It is that time of year again. Time to create an exceedingly subjective, by-no-means exhaustive list of the “best” movies of 2019. 2019 was a good year in film. There were plenty of strong contenders for this list (find my full ranking of 2019 films at Letterboxd). I could have stretched this list out to 30 or 40 films, but I decided to keep it short and sweet. I just crammed in as many honorable mentions as felt appropriate, instead.
You can find my candidates for worst movie of the year here.
Honorable Mentions: American Factory, Apollo 11, Arctic, Ash is Purest White, Birds of Passage, Hail Satan?, A Hidden Life, Horror Noire, Midsommar, Once Upon a Time in…Hollywood, One Cut of the Dead, Rolling Thunder Revue, The Souvenir, The Vast of Night, Wild Rose
20. Knives Out
Rian Johnson’s drawing room mystery Knives Out initially put me off. Not terribly; I enjoyed its energy from viewing one. But for an ensemble picture, I found it not making sufficient use of its ensemble. On a second (then a third) viewing, though, I came to enjoy more and more what works with the film. The script is lively and engaging. The production and costume design are gorgeous. The editing is crisp. The score is bouncy. And the ensemble, despite the limited screentime per actor, is fantastic.
19. Tigers Are Not Afraid
Tigers Are Not Afraid is more delicate than most recent horror films. Issa Lopez has a soft touch, and her blend of supernatural fairy tale and gritty realism is a transfixing experience. Her ability to direct a coterie of young actors, who all give impressive performances, is also noteworthy.
Tigers Are Not Afraid is a recent watch for me, so I am still processing everything that it is doing. But it nevertheless struck me upon first viewing. It is more than likely a horror film I will return to when I am looking for something somber and sobering.
Jordan Peele’s sophomore effort, riding off of the runaway success of the adequately provocative Get Out, is ambitious. Taken literally, the world of Us is not logically sound. But taken as a world slanted as if out of the Twilight Zone, or as an allegory for the forgotten population of the American impoverished, it is a refreshingly original perspective.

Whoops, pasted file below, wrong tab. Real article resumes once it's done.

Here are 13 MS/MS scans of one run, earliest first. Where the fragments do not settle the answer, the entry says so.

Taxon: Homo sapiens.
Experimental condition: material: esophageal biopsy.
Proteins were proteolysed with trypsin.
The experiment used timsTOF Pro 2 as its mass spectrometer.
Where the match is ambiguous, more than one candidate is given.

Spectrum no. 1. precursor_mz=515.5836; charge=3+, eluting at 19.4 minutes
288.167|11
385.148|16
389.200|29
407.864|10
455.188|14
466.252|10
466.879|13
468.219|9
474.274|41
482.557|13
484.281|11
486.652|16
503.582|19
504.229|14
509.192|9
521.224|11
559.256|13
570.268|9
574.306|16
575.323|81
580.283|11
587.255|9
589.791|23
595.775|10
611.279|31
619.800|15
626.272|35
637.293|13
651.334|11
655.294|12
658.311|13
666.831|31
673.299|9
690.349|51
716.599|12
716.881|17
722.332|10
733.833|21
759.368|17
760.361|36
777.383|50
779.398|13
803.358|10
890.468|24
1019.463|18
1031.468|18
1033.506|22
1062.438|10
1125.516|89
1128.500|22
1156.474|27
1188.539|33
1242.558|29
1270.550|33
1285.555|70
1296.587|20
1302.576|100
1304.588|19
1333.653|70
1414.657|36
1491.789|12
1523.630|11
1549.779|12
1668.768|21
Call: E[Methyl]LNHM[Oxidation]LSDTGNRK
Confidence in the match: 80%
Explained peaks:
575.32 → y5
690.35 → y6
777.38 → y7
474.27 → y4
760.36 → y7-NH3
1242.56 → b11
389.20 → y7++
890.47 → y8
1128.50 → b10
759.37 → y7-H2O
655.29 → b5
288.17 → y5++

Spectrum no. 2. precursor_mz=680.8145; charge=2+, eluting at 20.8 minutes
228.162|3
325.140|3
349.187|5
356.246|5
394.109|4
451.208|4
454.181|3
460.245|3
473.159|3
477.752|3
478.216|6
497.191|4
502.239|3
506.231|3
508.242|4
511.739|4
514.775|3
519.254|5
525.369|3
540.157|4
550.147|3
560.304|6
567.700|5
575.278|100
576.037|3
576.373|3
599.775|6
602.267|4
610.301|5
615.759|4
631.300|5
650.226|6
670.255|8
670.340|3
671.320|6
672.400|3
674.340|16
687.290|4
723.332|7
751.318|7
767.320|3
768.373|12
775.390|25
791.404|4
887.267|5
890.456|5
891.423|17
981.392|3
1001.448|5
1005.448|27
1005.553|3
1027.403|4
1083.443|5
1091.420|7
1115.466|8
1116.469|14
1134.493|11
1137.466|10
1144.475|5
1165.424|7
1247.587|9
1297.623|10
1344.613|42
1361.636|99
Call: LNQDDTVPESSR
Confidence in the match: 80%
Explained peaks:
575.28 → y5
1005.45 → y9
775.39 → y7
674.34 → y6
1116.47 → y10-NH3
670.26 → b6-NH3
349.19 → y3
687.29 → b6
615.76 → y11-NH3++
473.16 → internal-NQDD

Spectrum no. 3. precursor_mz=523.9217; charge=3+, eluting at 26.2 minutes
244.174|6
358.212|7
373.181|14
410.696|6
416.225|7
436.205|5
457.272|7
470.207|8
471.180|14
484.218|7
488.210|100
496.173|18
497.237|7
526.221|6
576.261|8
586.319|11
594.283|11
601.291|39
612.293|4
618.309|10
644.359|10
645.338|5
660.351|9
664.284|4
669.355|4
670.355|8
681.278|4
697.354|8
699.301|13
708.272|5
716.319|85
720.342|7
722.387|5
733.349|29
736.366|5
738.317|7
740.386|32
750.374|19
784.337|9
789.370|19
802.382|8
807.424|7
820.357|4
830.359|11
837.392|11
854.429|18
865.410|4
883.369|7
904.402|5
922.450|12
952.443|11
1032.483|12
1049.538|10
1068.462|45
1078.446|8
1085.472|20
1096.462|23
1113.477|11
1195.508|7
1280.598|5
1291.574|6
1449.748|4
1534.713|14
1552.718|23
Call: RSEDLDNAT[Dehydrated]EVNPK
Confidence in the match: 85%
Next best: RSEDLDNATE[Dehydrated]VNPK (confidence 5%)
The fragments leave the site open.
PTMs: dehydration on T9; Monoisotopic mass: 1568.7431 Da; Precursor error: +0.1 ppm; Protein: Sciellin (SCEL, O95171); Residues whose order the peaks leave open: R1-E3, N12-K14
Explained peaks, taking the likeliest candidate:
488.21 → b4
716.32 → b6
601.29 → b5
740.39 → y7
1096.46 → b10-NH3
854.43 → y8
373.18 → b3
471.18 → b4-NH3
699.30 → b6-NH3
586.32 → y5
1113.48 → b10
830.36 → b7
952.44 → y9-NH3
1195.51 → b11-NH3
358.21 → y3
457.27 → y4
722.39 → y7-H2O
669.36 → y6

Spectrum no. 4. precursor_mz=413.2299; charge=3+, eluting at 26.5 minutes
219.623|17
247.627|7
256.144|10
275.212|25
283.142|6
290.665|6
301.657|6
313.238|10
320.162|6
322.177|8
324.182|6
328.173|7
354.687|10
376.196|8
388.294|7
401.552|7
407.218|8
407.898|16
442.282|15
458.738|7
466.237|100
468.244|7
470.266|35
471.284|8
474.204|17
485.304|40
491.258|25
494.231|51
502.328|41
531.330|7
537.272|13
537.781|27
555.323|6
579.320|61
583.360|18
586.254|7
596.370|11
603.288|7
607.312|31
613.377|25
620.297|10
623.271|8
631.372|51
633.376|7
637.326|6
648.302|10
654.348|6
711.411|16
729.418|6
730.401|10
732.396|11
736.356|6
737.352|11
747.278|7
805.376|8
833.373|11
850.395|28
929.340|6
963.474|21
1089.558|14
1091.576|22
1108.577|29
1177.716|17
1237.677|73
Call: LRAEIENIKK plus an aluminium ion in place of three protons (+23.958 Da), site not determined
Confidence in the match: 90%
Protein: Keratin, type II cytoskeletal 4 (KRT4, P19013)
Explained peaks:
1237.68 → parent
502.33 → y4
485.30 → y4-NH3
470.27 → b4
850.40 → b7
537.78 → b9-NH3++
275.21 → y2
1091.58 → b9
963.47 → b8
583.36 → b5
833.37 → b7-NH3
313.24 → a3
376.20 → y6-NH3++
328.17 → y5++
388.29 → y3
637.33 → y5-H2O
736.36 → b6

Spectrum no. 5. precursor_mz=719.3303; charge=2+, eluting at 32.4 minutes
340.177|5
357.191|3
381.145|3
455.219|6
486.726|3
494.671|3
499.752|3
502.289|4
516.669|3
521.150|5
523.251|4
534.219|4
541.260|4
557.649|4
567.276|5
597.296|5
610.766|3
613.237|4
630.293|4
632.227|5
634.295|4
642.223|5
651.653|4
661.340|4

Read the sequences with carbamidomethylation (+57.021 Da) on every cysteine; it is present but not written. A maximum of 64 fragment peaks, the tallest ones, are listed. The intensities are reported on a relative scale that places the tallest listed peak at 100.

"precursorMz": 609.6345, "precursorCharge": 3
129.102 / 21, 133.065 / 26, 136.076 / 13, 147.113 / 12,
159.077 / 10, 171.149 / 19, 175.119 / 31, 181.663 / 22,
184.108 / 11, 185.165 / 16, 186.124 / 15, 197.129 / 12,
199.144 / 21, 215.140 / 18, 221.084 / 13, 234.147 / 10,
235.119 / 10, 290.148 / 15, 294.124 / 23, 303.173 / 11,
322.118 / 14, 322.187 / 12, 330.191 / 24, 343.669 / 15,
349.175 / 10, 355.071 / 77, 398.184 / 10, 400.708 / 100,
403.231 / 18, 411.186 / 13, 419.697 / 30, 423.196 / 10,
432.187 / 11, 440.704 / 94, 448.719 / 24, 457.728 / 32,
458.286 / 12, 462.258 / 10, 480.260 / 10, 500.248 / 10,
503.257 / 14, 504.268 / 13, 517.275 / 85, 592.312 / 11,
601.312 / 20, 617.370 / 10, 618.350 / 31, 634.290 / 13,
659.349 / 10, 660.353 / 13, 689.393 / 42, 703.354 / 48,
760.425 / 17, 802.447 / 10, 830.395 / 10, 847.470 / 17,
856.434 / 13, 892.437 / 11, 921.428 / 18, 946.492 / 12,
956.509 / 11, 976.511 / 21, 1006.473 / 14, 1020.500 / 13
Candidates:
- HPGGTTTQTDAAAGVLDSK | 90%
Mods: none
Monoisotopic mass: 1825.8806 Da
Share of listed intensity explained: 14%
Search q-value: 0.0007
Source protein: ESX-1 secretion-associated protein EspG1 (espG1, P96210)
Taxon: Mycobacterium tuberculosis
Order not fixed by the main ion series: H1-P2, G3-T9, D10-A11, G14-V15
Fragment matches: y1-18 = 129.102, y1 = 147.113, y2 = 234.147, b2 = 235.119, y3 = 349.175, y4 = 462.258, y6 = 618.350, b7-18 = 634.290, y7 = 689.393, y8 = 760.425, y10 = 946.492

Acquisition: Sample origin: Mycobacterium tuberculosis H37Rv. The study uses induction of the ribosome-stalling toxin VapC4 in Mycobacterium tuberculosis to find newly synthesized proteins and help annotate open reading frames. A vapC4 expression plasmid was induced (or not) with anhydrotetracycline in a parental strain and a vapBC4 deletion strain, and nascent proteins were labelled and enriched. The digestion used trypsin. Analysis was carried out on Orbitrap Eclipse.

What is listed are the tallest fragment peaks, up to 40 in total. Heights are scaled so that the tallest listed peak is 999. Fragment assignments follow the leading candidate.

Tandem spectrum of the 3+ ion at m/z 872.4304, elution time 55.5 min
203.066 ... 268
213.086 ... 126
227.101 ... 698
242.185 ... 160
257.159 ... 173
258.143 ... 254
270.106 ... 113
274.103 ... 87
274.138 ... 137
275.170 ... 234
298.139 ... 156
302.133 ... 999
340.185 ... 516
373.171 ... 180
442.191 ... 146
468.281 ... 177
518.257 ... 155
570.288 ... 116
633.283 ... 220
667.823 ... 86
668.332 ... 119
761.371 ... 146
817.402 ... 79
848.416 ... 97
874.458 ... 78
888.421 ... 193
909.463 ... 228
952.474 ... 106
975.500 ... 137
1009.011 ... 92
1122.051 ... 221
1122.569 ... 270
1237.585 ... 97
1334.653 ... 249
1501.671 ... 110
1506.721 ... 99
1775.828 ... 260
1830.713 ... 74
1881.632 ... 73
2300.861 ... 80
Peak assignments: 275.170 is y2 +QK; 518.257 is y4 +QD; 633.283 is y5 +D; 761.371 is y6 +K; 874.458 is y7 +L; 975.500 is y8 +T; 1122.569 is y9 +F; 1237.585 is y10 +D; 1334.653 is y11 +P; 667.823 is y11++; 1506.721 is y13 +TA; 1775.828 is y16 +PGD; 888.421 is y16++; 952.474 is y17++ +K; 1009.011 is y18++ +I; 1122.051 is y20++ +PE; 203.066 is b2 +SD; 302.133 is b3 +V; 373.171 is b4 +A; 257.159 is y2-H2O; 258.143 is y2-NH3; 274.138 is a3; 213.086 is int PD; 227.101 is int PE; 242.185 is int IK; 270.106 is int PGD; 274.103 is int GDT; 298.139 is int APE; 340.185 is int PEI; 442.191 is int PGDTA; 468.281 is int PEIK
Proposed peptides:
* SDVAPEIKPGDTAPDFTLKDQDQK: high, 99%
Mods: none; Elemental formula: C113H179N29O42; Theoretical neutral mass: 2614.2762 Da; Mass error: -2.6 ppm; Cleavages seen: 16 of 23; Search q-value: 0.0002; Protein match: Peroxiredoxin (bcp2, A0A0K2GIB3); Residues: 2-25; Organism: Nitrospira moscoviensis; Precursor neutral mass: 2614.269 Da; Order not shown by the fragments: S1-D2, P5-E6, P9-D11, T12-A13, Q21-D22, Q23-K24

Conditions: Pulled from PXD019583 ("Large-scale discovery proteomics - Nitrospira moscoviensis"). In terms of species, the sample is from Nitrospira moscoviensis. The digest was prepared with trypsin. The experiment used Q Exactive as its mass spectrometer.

As a horror movie, Us is a lot of fun, mixing the bloody indulgences of the slasher with Peele’s natural inclination for cogent humor. As a drama, the film brings out a riveting dual role performance from Lupita Nyong’o, who adds an element of tragic weight to that mix of horror and humor. For what it’s worth, Us cements Peele as an auteur and a blank check figure in Hollywood.
17. Her Smell
I have a turbulent relationship with Alex Ross Perry films. He followed up my least favorite of his films, Golden Exits, with what is perhaps my favorite of his films, Her Smell. For what it’s worth, though, Queen of Earth also struck me. Maybe it is the effect of Elisabeth Moss, who seems to control both Queen of Earth and Her Smell with her performances.
At least three-fifths of Her Smell is chaotic and dissonant and grimy, and Moss’s raw energy propels these acts to a new level. Then, there is the middle act, the quietest one, where Moss dials into an entirely different yet no less entrancing energy. Her Smell might not be for everyone—it is grating and ugly in a number of ways—but it hooked me early with Moss’s performance and didn’t let go until the final moments.
16. For Sama
2019 was a fairly good year for documentaries, but none were as emotionally potent as For Sama. From journalist Waad Al-Kateab and her husband Edward Watts, the film is a documentation of the crisis in Aleppo for the sake of the directors’ son Sama. The film is intimate while also being a stellar piece of political journalism.
There is something special about the emotional power that is created by Al-Kateab in For Sama. Comparing the film to another 2019 documentary about the conflict in Syria, The Cave, the emotional resonance feels like night and day. I cannot quite put my finger on why one works so much better than the other, but For Sama was a substantially more powerful experience for me.
15. Long Day’s Journey into Night
Long Day’s Journey into Night is bifurcated in a jarring way, and the two halves may be too uneven for some. But each half has its own merits. The first half is a temporally elusive character study steeped in the imperfections of memory. The second half is a single long take lasting almost an hour. This second half has the quality of showing off, but it is nevertheless an impressive feat. And the real-time dream state director Bi Gan is able to create using this trick is engrossing.
The film is imperfect in a way that initially lost me, but the longer I reflect on the experience of watching the film, the more I appreciate this imperfection. It adds to the dreamy quality, making the film feel more like a melancholic fantasy. There is a profound sadness to the intangibility of the protagonist’s experiences, and the feeling of loss permeates through the long take as he struggles to find something real within the illusory world being constructed around him.